As the title says — is "could've" or "should've" standard English or is it slang and should correctly be spelled "could have" and "should have"?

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    Closely related, but not sure if I should consider it identical: english.stackexchange.com/questions/3230/…
    – Kosmonaut
    Sep 30, 2010 at 13:53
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    Whatever you do, please don't replace that "have" with a preposition. Every time someone does that, an innocent kitten dies.
    – RegDwigнt
    Sep 30, 2010 at 13:55
  • I have no use for kittens. I'm a vegetarian. Sep 30, 2010 at 13:57
  • @RegDwight what do you have against "could of"?</sarcasm>
    – C. Ross
    Sep 30, 2010 at 13:58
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    @C. Ross: as Germans say, I have nothing effective against it.
    – RegDwigнt
    Sep 30, 2010 at 14:01

2 Answers 2


Contractions are generally considered informal, but have long been part of standard English. Because they are informal, most style guides—which tend to be guides for formal styles of written English—advise against using them. This of course makes sense, because if you are trying to write in a formal style, using informal words, like contractions, makes your writing seem less formal.

The Corpus of Historical American English has incidences of should’ve dating to 1910, could’ve dating to 1880, and would’ve dating to 1830. A Google Book Search shows incidences of all three from 1800–1810.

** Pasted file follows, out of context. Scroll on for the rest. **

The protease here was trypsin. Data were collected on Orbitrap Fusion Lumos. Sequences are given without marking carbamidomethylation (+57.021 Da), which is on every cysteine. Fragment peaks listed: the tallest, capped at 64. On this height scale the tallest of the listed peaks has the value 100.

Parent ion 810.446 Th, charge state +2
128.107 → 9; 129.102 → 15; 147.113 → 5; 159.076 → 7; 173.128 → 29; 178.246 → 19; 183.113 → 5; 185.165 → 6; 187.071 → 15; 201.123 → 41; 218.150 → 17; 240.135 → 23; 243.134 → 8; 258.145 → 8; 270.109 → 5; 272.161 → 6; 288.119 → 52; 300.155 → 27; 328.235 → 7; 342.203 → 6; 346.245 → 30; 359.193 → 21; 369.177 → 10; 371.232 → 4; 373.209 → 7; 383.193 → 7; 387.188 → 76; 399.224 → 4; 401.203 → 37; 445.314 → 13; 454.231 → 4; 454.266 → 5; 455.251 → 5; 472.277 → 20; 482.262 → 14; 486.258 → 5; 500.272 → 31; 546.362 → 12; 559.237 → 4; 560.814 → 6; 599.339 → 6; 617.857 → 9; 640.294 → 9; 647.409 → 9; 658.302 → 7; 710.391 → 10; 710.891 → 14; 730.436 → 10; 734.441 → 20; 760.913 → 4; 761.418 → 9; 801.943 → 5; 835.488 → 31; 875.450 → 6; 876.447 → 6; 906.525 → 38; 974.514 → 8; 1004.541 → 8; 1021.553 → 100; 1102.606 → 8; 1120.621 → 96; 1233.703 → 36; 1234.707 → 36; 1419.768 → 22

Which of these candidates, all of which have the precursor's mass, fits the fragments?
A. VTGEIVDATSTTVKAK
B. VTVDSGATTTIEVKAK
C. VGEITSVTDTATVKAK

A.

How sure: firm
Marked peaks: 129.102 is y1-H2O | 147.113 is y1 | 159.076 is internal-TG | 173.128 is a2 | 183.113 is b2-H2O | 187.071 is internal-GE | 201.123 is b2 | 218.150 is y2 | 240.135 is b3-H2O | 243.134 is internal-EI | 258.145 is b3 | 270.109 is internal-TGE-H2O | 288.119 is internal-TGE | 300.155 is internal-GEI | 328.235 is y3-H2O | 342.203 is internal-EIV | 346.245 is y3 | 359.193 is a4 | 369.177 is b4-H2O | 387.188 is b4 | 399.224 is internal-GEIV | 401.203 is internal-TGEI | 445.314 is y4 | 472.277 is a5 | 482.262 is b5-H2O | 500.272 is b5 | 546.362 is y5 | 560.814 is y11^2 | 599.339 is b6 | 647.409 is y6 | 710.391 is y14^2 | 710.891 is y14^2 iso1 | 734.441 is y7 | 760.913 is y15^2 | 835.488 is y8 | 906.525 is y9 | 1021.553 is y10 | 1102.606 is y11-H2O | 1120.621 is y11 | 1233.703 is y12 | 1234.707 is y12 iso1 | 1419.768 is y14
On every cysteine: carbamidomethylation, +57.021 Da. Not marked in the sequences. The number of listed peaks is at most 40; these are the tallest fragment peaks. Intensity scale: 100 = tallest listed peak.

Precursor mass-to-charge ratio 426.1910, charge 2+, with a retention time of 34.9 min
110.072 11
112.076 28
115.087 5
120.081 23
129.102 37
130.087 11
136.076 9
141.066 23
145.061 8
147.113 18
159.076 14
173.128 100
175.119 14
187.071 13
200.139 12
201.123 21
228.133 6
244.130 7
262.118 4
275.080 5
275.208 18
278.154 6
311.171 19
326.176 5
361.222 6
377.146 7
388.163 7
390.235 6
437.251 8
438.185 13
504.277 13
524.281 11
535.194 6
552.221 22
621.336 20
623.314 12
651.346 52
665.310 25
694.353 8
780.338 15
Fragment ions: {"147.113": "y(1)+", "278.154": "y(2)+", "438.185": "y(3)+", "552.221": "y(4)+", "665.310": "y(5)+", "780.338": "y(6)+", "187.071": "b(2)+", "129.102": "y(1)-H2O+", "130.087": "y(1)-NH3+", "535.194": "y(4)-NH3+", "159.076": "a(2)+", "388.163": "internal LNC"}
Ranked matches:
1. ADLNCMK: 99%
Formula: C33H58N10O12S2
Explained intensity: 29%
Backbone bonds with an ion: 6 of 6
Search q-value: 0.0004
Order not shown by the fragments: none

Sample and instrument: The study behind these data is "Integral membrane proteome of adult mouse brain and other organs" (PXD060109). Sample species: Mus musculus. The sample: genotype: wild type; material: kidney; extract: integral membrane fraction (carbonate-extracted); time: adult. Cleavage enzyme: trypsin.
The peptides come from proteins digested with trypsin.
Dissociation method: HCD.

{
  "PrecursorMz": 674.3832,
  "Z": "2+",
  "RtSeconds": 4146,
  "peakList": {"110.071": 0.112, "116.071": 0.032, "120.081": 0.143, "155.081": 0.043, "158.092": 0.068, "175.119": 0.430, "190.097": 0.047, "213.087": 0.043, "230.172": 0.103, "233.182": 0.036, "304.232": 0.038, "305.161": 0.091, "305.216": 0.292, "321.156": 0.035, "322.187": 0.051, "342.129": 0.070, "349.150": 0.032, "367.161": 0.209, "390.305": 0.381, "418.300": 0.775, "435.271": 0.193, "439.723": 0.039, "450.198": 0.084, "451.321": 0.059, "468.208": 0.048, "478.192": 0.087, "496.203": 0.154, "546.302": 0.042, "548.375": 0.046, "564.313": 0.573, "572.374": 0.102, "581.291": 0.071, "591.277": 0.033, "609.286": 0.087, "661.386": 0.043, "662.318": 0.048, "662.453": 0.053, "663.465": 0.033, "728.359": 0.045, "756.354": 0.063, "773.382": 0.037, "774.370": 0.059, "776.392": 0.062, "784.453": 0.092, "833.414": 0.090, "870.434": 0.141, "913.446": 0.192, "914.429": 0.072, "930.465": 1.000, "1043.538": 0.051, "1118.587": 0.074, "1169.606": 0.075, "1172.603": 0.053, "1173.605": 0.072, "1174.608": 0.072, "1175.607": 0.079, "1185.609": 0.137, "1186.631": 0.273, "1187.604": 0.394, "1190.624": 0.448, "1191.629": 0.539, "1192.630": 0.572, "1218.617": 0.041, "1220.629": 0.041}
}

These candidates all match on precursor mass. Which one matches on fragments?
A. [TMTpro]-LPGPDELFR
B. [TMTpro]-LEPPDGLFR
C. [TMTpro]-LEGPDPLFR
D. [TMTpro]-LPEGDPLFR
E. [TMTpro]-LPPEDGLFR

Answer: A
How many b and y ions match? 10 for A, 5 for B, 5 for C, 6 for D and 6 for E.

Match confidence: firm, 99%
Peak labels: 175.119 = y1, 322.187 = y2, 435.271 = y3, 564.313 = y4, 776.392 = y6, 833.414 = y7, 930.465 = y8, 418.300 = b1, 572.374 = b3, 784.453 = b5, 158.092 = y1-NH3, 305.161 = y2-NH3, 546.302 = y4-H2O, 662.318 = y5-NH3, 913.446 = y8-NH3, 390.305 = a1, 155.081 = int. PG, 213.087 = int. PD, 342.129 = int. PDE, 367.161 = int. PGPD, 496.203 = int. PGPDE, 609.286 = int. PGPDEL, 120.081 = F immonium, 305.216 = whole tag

For the record, slang is “very informal usage in vocabulary and idiom that is characteristically more metaphorical, playful, elliptical, vivid, and ephemeral than ordinary language.” Contractions with have are informal, sure, but they are also ordinary, and so are not really slang.


Slang eventually becomes standardized, right?

Anyway, it's not incorrect to write them with the contractions. Writing could've and should've is standard, even if the spellcheckers say differently. The contractions just emphasize the pronunciation of the words.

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    I know it >>eventually<< becomes standardized, but is it standardized at the time we speak? Sep 30, 2010 at 15:25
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    Um. Some slang beconmes standardised. Most slang disappears and leaves no trace. And I'm sure there is some slang that stays around for a long time but remains slang, though I can't immediately think of an example.
    – Colin Fine
    Oct 1, 2010 at 15:29
  • As well as Colin's point, the shift between slang and standard is not necessarily unidirectional: the opposite can also happen, and what was once a standard, boring-sounding word can at a later stage in the language come to be perceived of as "slang". May 5, 2013 at 4:45
  • Good point about the pronunciation. But it's not true to say it's "not incorrect" to use them. In formal (written) contexts, use of contractions is generally regarded as incorrect (acceptable pronunciation in formal situations may be another story!).
    – nxx
    Jan 17, 2014 at 20:16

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